Is Canada in a health-care crisis? If you’ve kept up with the news, obviously, yes. Are the causes for this similar to other places in the Western world? Again, yes – aging populations and retiring clinicians are putting pressure on many Western systems.
So, does our salvation lie in privatizing health care, like the United Kingdom or the United States? Hmmm.
During my professional career, my family and I lived in four different countries (including Canada). Each country has significant differences in the delivery of care and how it is paid for.
Since its broader inception in 1968, Canada’s health-care system has been providing clinical care for nearly all health conditions for all residents. It’s been shaped by the ethos that no one in need is denied care. This was the system, warts and all, that I grew up with. My family and I then left for a series of multi-year foreign assignments. This essay is about those first-hand experiences.
The U.S. health-care system is all about business. Big Business. Health care is delivered in all the familiar ways through hospitals and family doctors. About 50 per cent is funded by federal, state and local governments.[JR1] However, to pay for this care you either have to be privately insured, be wealthy or on government assistance. Bankruptcies due to medical bills are common as is access to credit, limiting upward mobility. Income tax is much lower in the U.S. but the cost of health-care insurance averages (for a 60-year-old) between $800 and $1,200 per person per month. Unless you can demonstrate an ability to pay, you may be denied any form of care and turned away.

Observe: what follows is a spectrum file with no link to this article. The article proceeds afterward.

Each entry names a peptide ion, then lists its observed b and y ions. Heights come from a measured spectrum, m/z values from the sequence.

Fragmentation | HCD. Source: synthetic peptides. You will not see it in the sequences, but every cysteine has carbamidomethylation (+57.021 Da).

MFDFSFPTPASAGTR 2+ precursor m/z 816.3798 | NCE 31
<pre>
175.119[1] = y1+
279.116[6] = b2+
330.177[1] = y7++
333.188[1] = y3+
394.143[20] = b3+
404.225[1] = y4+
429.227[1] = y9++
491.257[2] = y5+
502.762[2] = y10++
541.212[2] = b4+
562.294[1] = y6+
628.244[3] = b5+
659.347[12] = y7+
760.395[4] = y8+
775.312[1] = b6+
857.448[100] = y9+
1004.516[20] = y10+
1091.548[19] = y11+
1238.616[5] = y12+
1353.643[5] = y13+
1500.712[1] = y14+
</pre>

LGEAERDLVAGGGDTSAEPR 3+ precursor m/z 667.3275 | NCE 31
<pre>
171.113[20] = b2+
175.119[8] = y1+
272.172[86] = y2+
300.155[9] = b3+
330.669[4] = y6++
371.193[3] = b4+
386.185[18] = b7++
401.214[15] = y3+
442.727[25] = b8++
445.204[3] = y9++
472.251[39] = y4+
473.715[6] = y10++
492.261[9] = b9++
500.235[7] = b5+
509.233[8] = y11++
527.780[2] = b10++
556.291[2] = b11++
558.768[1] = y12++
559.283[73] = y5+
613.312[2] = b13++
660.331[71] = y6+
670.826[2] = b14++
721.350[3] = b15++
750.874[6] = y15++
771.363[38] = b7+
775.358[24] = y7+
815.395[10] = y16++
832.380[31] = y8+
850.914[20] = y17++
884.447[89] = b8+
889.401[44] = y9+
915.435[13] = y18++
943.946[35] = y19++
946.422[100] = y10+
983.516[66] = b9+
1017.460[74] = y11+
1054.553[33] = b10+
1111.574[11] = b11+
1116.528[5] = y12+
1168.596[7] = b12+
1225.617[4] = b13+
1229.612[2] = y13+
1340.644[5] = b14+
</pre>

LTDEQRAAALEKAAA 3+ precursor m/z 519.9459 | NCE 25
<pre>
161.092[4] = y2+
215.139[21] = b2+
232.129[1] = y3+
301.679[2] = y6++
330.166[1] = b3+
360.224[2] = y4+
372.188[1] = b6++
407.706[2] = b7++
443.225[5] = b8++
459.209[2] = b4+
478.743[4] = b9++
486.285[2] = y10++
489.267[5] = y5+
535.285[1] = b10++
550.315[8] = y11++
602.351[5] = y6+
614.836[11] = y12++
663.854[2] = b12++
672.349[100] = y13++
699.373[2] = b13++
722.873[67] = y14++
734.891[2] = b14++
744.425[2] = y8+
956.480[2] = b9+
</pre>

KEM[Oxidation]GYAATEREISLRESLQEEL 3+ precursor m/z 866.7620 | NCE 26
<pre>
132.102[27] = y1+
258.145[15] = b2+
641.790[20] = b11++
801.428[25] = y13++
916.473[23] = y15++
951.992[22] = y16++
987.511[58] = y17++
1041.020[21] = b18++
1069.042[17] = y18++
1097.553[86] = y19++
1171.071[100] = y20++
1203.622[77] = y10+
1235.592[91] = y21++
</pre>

And health care there is expensive. According to the CBC, some U.S. COVID patients faced bills of $50,000 or more for their hospitalization.
Not only is this big business but it is tremendously complex, further magnifying costs. Our family physician was in practice by himself. He had one or two nurses, a receptionist and six administrators who only dealt with insurance matters. For hospitals, the system becomes even more complex. Say you have insurance and your doctor is recommending a surgery that requires a hospital stay. Not so fast. Your insurance company gets involved and may, or may not, agree that the operation is necessary. You read that correctly. The insurance company determines whether you can get your surgery. Assuming you get over that hurdle, your coverage will also dictate which hospitals and doctor you see. Every time you need substantive care, the provider bills the insurance company down to the last pill and bandage. Then the fun starts! Inevitably, the insurance company will find fault. The hospital doesn’t get fully reimbursed and the patient is then expected to pick up the balance. At this point, there are tons of questions and negotiations. Picture six months of “please hold … your call is important to us.” It’s all about maximizing revenue, adding a tremendous amount of cost to the provision of care.